by Marc B. Shapiro
[The footnote numbers reflects the fact this is a continuation of this earlier post.]
1. I was asked to expand a bit on how I know that R. Barukh Epstein’s story with Rayna Batya is contrived. In this story we see her great love of Torah study and her difficulty in accepting a woman’s role in Judaism. Certainly, she must have been a very special woman, and I assume that she was, for a woman, quite learned. When Mekor Barukh was published there were still plenty of people alive who had known her and it would have been impossible to entirely fabricate her personality. The same can be said about Epstein’s report of the Netziv reading newspapers on Shabbat. This is not the sort of thing that could be made up. Let’s not forget that the Netziv’s widow, son (R. Meir Bar-Ilan) and many other family members and close students were alive, and Epstein knew that they would not have permitted any improper portrayal. It is when recording private conversations that one must always be wary of what Epstein reports.
A good deal has been written about the Rayna Batya story, and Dr. Don Seeman has referred to it as “the only record which has been preserved of a woman’s daily interactions with her male interlocutor over several months.” When challenged about the historical accuracy of Epstein’s recollections, Seeman replied “that there is no evidence to indicate that R. Epstein invented these episodes out of whole cloth.”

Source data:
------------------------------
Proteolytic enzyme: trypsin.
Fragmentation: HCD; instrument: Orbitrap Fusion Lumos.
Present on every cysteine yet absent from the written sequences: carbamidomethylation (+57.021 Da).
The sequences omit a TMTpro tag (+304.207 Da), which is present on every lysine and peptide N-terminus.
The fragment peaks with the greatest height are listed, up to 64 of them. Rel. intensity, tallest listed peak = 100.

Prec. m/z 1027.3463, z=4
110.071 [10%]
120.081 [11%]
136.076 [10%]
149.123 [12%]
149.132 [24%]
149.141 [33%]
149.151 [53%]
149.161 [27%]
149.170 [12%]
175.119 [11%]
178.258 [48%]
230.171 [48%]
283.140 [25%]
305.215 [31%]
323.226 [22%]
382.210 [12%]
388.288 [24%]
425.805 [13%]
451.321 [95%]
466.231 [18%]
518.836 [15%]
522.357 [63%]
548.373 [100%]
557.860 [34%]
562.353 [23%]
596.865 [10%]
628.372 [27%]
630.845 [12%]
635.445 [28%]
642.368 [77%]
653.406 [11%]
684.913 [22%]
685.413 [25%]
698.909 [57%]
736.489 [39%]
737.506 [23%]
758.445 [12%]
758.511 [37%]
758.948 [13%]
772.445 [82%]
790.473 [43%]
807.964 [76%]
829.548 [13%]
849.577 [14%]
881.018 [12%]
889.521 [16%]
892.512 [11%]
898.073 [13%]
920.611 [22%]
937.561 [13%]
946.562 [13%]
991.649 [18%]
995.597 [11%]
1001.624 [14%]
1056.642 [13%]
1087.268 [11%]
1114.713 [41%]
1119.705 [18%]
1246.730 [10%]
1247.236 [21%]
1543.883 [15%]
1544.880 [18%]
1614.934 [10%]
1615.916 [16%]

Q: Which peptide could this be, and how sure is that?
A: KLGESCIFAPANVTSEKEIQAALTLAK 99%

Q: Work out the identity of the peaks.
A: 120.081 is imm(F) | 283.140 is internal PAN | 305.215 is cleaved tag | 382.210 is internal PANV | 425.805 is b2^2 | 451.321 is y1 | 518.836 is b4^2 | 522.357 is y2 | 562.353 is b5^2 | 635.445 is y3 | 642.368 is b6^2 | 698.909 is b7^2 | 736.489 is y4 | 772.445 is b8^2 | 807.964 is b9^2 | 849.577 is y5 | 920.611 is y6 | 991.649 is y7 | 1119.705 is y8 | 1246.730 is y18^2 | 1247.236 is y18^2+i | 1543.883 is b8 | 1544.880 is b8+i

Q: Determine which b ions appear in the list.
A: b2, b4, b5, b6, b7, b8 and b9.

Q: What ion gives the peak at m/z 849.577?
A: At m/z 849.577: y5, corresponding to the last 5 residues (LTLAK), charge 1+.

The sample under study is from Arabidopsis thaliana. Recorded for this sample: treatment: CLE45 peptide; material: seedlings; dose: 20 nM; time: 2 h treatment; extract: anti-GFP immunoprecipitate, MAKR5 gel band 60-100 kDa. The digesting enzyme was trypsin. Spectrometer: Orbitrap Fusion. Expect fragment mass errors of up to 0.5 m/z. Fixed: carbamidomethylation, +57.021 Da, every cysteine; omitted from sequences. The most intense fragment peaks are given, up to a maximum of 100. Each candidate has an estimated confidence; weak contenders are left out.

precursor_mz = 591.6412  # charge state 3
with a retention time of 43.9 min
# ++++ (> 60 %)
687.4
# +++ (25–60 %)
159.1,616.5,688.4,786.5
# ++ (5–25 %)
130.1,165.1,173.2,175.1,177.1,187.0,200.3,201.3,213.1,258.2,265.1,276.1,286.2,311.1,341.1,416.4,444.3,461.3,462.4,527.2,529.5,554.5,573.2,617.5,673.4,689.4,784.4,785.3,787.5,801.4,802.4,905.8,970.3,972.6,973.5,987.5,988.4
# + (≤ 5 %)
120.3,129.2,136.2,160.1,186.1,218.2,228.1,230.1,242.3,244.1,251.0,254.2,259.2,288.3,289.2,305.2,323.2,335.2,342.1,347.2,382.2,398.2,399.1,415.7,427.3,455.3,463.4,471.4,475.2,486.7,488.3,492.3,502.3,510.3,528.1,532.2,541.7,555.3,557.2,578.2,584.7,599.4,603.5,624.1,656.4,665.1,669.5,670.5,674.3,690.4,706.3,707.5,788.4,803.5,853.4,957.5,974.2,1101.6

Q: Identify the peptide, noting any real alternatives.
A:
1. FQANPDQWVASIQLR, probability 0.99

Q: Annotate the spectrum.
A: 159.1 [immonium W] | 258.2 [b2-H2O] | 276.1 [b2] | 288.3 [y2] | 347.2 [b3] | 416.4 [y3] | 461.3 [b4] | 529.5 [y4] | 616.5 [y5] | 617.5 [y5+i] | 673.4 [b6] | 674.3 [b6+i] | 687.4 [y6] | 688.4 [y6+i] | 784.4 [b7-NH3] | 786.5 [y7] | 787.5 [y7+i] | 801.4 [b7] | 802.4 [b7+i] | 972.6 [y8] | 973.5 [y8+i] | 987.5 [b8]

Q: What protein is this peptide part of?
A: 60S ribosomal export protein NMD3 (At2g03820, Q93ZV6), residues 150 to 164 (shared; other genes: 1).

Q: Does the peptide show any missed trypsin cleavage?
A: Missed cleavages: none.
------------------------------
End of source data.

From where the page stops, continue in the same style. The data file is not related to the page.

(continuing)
I will therefore explain how I concluded that the story is fictional. Let’s begin with the well-attested fact that Epstein was a plagiarizer. My assumption is that when dealing with someone who is not a reputable scholar, one must be very suspicious of what he or she writes when there is no outside evidence to back it up. In fact, when the Torah Temimah first appeared, the editor of this work published a booklet, Sihah Temimah, accusing Epstein of fraudulent behavior. Here are the first few pages of this booklet.
A central feature of his dialogue with Rayna Batya is her producing the book Ma’ayan Ganim by R. Samuel Archivolti. Here it states that mature women who have a desire to study Torah are to be encouraged (Mekor Barukh, p. 1962). Epstein, a young teenager, then attempts to refute her by arguing that the passage from Ma’ayan Ganim is not halakhic, but rather divrei melitzah. The whole dialogue, and in particular the part about her discovering the winning passage in Archivolti, is contrived and designed to lead the reader to sympathize with the fate of the poor woman.